Was the building’s listing significant in the fire? According to Swansea council’s website on listed buildings: “Consent is required for all proposals, however minor or apparently insignificant which would affect the character of any part of the interior or exterior of a listed building.”
The castle’s restoration only began following the fire, and many claimed that had the local authorities taken a proactive role in the building’s restoration prior to the fire, the costs would have been greatly reduced.
The condition of the castle’s interior was not unbeknown to those who possessed the ability to alter its redevelopment.
The Margam Park Sub-Committee of the West Glamorgan County Council submitted an application for grant-aid to the Historic Buildings Council in 1977, following the fire.
The north-wing of the castle was re-roofed in 1982.
One of the stained glass windows damaged in 1977 was formally finished in 2006. The restoration of the stained glass only began in 2002, before then the piece of Welsh heritage lay in the vaults of the Swansea Institute.
The window, which depicts the lineage of the Mansel-Talbot family, was first installed in the castle in 1834.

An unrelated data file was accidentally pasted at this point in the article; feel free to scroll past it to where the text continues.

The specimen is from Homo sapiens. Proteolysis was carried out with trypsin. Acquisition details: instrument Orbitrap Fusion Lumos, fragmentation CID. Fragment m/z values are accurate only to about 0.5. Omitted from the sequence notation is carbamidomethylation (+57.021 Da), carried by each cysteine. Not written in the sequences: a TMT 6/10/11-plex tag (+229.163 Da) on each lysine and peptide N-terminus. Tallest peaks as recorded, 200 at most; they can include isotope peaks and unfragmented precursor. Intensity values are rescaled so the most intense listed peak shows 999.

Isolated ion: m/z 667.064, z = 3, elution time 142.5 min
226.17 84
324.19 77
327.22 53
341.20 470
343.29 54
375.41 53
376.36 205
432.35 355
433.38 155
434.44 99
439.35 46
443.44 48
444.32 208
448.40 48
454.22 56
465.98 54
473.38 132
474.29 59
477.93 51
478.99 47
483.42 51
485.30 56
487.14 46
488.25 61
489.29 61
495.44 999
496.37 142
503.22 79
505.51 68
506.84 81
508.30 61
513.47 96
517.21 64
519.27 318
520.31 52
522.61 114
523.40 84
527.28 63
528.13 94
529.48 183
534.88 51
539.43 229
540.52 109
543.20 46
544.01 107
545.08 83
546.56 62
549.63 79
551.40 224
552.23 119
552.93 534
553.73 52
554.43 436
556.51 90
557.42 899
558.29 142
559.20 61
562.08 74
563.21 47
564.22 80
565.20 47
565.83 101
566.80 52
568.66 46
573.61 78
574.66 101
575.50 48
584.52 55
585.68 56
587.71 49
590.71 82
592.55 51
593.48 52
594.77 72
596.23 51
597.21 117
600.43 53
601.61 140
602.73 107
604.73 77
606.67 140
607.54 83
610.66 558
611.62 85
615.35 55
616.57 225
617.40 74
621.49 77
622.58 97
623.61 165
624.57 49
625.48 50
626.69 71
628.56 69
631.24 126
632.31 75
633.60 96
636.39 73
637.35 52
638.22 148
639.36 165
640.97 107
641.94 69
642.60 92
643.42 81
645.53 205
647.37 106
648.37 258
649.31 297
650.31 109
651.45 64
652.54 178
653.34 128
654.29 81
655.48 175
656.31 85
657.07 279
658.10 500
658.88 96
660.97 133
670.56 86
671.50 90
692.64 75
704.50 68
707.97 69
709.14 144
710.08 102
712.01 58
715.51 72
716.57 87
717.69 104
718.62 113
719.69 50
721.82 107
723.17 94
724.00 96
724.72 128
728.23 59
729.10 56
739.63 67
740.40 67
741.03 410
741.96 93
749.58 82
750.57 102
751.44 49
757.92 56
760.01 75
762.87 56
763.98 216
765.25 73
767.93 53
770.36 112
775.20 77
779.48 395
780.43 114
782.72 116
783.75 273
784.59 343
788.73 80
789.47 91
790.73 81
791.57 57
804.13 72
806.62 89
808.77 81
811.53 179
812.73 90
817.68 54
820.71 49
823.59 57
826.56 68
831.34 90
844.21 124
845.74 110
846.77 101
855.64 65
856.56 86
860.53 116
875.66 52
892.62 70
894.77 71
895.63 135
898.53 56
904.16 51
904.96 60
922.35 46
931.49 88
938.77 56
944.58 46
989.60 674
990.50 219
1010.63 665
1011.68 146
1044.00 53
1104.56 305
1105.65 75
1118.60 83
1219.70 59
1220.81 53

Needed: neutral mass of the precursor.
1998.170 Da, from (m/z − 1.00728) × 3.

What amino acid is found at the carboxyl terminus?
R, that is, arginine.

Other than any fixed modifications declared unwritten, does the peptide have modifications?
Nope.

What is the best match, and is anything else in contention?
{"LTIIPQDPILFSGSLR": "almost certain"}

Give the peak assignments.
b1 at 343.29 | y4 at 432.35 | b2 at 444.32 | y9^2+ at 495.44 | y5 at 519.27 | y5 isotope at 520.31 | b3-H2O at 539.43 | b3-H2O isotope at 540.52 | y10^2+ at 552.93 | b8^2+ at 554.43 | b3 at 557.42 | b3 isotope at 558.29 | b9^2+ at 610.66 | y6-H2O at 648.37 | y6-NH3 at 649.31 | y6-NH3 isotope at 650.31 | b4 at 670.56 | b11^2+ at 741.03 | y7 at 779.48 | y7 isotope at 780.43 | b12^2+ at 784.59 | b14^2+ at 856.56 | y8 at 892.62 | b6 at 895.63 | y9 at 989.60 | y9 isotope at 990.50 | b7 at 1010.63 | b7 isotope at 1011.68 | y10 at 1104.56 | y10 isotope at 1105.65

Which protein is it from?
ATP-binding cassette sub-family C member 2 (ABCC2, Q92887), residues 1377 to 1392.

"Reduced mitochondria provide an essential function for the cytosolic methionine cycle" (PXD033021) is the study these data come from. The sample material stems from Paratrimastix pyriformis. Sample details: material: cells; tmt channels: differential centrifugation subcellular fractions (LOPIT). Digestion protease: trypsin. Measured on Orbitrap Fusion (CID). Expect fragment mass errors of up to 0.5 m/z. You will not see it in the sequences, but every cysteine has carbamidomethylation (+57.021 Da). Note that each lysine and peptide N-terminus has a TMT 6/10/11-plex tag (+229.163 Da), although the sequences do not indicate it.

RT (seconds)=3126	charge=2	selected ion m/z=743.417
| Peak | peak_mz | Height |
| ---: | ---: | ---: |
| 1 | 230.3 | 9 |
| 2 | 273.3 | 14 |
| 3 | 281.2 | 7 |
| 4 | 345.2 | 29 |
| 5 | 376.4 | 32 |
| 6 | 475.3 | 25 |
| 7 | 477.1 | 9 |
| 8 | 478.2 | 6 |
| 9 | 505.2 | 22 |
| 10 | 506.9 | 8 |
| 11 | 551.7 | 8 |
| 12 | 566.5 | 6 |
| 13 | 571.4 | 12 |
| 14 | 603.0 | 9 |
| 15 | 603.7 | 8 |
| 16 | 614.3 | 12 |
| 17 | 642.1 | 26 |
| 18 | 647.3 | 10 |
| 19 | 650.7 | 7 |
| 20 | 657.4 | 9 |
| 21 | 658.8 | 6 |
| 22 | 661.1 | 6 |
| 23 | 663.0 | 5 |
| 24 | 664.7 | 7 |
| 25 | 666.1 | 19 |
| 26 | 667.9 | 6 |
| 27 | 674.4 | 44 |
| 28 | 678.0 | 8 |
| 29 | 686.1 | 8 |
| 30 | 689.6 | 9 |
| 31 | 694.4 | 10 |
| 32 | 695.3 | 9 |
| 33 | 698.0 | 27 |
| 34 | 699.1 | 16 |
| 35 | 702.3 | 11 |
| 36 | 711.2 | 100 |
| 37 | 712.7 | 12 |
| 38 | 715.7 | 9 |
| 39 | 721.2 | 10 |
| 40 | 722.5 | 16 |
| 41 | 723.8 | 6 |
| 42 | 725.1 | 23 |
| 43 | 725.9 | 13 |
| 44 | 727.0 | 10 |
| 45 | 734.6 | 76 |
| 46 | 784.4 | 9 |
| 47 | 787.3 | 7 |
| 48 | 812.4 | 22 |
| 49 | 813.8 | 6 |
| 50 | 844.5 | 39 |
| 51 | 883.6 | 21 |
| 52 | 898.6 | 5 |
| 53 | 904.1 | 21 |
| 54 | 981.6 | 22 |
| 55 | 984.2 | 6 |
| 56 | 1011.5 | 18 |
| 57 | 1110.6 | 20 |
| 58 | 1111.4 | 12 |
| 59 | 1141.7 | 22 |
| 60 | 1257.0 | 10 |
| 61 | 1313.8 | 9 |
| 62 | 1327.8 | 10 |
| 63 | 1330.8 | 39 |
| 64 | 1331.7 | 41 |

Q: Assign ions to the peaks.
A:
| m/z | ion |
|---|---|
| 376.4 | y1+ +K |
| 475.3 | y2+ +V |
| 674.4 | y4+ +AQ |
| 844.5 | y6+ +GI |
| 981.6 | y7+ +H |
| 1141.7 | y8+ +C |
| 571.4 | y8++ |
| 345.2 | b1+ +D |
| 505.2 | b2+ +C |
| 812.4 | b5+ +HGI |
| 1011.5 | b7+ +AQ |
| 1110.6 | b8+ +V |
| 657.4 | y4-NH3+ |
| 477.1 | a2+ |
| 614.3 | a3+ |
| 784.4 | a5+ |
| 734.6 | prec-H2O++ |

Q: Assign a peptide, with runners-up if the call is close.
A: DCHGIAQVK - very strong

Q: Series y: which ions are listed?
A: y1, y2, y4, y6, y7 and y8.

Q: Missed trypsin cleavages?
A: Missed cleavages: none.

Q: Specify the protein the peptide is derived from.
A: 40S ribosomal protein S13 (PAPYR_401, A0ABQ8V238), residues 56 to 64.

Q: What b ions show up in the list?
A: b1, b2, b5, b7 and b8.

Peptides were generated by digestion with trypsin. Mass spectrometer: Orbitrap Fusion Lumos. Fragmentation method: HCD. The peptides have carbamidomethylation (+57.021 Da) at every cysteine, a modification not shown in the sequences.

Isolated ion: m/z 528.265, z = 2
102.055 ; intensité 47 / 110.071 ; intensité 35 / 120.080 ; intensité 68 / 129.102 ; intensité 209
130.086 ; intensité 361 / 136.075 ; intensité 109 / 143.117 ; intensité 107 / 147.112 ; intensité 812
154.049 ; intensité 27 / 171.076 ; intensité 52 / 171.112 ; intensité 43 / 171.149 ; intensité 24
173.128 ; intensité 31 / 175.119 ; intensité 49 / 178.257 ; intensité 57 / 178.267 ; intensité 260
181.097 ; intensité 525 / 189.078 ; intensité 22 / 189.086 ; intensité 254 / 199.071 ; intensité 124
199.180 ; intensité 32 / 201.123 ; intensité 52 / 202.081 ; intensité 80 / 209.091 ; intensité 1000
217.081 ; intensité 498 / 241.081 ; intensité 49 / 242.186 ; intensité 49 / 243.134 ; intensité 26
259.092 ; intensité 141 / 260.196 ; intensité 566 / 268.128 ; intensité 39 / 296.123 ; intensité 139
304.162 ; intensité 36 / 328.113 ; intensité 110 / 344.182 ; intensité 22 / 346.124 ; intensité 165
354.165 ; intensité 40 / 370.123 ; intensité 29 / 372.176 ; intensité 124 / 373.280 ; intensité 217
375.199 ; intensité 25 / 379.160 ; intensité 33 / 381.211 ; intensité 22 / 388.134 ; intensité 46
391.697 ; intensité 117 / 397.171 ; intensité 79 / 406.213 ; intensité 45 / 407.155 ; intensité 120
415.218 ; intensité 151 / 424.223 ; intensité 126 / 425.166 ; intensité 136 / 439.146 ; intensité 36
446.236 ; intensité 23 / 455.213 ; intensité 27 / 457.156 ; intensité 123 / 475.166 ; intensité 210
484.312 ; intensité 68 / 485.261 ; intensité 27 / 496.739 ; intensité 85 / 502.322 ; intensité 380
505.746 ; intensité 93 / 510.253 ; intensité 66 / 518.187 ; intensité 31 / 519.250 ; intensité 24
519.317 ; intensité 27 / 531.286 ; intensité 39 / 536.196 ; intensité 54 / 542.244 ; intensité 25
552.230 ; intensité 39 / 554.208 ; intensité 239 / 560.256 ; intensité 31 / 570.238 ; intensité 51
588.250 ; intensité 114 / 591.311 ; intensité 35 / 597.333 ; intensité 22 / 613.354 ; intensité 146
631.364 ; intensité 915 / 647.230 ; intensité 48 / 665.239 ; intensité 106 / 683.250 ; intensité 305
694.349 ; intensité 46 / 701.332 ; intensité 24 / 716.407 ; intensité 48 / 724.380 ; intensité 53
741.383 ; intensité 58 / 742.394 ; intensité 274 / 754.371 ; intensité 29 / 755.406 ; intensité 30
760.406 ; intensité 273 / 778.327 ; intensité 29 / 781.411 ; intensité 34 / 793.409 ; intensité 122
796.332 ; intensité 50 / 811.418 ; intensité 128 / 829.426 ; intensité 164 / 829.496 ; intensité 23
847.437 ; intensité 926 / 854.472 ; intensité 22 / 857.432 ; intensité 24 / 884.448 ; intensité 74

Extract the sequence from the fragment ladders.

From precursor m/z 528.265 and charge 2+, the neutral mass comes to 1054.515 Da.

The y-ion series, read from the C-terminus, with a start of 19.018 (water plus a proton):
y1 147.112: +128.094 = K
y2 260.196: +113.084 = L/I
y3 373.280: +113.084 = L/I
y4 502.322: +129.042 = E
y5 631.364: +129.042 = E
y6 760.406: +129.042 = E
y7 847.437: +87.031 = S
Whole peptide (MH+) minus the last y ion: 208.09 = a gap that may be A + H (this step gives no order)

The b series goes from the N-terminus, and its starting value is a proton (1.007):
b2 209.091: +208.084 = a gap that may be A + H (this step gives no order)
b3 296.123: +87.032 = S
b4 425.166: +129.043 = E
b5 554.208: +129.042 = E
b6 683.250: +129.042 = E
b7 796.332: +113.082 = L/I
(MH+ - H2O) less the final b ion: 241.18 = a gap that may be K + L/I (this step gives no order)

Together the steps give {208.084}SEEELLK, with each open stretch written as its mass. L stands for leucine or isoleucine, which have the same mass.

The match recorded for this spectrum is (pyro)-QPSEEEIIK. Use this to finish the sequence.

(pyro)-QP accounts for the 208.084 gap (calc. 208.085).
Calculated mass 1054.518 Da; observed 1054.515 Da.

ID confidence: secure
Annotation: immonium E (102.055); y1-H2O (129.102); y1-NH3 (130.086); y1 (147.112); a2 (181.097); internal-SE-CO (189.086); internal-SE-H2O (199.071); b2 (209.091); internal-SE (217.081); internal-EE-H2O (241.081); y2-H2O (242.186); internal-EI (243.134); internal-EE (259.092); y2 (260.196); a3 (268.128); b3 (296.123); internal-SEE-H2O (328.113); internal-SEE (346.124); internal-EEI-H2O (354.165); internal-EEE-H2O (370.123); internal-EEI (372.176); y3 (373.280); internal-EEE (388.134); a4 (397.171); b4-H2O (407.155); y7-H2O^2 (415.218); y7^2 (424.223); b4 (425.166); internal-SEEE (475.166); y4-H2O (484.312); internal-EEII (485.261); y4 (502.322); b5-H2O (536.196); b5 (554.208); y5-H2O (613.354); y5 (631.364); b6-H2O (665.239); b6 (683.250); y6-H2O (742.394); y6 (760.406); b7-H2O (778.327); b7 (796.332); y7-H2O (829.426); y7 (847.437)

The repair work was carried out by the Architectural Glass Centre, the commercial arm of the institute’s stained glass department, and involved current and former students. The centre’s Alun Adams researched and oversaw the project to restore the 172-year-old window.
He said: “The restoration of the Margam panels has been a major project, always demanding, sometimes frustrating but ultimately extremely rewarding.
“For the first time in many years, possibly within living memory, the panels are complete, undamaged and restored to their former glory.
“A wonderful example of stained glass of the 1830s and one of a very few windows by David Evans of Shrewsbury to be found in south Wales.”
Last year, a horror film, The Haunting of Margam Castle, was released to mixed and poor reviews.